was indeed suffering from postpartum depression and psychosis when she
drowned her five children, one at a time, in a bathtub on June 20.
Nor are they worried that having Couric tell her 6 million viewers this
information might lead them to believe that Couric and/or NBC News believe
Yates's actions were defensible if she suffered postpartum depression at
"I don't see how it would suggest that NBC is agreeing or somehow
supporting" the defense, Gollust said. Today has posted addresses for
defense funds before, she said, although when asked if any had been given
before a ruling in the case, she said she did not know....
"This is a story that has generated a tremendous amount of
interest from our viewers. We thought it was information that might be
useful to them," she said.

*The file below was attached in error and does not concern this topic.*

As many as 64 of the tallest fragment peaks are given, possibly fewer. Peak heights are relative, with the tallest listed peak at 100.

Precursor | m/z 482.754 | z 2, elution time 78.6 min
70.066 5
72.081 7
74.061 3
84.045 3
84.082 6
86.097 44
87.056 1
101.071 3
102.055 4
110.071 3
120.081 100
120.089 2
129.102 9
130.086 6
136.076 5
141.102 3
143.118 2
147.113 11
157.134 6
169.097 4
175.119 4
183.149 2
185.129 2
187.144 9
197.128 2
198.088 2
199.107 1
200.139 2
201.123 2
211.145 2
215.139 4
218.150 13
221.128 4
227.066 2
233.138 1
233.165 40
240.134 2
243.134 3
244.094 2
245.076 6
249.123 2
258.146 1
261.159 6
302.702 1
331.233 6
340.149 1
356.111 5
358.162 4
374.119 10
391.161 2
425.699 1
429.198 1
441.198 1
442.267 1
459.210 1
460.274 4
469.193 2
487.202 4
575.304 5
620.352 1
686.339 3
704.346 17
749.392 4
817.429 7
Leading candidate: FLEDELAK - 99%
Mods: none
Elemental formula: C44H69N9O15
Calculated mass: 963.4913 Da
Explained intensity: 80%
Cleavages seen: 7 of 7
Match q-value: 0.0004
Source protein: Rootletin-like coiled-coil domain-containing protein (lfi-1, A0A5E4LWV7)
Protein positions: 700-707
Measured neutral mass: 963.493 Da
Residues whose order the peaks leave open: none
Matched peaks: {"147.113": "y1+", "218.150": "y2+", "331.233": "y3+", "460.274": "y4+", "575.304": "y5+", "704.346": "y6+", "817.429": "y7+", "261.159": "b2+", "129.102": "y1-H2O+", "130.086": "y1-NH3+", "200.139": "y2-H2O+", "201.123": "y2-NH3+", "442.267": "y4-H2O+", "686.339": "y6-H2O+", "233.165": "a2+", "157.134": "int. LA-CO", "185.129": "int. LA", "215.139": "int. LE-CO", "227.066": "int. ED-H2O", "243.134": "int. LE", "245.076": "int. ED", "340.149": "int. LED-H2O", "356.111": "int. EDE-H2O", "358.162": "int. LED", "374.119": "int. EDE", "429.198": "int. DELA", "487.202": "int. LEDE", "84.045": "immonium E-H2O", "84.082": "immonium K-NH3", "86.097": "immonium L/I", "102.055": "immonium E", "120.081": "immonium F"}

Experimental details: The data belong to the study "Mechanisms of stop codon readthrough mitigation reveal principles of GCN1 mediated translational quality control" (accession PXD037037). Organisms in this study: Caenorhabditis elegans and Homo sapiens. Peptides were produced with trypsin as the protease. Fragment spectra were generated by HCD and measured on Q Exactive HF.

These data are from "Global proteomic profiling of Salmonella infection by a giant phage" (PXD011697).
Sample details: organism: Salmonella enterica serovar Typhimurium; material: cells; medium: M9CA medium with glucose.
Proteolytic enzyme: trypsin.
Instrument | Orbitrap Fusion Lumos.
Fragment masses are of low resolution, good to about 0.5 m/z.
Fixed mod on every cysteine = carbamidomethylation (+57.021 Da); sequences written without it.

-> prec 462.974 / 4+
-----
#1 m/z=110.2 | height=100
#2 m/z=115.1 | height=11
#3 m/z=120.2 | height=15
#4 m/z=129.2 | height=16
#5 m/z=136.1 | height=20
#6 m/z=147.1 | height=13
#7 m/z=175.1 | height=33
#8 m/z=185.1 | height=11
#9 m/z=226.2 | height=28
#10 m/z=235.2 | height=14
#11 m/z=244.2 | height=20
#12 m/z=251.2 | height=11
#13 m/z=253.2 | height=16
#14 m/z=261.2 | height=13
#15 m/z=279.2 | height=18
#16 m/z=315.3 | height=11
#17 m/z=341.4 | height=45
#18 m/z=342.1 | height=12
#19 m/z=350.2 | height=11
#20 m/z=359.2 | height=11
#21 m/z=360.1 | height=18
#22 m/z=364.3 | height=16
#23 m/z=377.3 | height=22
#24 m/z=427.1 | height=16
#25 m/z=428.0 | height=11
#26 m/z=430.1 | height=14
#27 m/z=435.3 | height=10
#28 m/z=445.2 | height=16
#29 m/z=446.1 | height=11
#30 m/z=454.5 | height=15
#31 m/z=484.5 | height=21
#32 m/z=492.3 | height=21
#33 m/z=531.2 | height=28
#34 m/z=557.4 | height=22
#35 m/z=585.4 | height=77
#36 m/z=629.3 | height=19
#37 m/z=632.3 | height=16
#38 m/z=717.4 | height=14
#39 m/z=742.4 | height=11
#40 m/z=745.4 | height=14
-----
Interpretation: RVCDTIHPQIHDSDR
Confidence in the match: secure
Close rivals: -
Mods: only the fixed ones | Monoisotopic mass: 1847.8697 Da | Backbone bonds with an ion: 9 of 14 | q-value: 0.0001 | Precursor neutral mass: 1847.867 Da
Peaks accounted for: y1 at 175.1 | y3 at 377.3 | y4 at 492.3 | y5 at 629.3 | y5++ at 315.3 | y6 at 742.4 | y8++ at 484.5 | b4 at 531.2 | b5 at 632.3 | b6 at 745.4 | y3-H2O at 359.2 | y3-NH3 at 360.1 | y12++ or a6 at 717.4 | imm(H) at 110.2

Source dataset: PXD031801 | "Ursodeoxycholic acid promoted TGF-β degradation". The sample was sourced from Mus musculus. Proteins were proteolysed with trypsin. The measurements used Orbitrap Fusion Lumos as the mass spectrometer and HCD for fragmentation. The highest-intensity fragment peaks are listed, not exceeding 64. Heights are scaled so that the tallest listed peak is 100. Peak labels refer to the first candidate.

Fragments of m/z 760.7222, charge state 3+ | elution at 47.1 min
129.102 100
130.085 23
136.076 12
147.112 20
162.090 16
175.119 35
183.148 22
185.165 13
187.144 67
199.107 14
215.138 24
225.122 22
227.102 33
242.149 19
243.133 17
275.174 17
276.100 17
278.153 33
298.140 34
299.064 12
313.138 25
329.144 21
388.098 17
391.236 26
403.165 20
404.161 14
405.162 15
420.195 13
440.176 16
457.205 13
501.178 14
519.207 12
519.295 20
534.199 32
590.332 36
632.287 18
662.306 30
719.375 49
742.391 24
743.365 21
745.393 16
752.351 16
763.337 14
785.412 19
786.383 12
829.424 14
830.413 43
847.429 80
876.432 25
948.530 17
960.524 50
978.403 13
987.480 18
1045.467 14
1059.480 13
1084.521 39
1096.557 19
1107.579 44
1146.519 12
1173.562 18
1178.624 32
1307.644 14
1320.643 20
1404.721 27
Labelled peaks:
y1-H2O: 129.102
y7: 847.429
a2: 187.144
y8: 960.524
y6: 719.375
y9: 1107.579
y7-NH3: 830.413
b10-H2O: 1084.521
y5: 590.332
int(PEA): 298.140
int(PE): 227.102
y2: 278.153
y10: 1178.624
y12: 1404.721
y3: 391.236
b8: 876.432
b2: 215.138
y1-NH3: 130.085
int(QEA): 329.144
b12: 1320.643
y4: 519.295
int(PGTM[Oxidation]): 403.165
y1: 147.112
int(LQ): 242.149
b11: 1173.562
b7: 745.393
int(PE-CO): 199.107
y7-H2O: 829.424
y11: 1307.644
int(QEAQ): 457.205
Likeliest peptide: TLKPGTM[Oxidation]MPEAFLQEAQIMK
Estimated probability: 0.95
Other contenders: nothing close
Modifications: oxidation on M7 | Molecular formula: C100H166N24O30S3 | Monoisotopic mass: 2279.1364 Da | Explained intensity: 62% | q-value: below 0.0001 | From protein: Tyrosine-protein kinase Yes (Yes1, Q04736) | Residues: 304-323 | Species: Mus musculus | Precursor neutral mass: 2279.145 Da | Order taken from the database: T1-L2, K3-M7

But yesterday afternoon, after the Today segment had rerun twice on
MSNBC, NBC News decided to remove the defense fund information before it
ran two additional times. "When we realized it might send the wrong
message, we didn't include it in the piece," Gollust told The TV
Column late yesterday....
Gollust says that running details of the Andrea Pia Yates Defense Fund
was not a condition of getting the interview for Today, and the decision
to include the information was made by show executive producer Jonathan
Wald, who's been in the post for just three months....
To read the entire story, go to:
Newsweek's Jonathan Alter to the list of reporters who disagree with
Bush's decision on embryonic stem cell research -- not disagreeing from
the right, but naturally from the left for not going far enough.
MRC analyst Ken Shepherd caught Alter's
opinion as expressed on Monday's Imus in the Morning radio show
simulcast on MSNBC: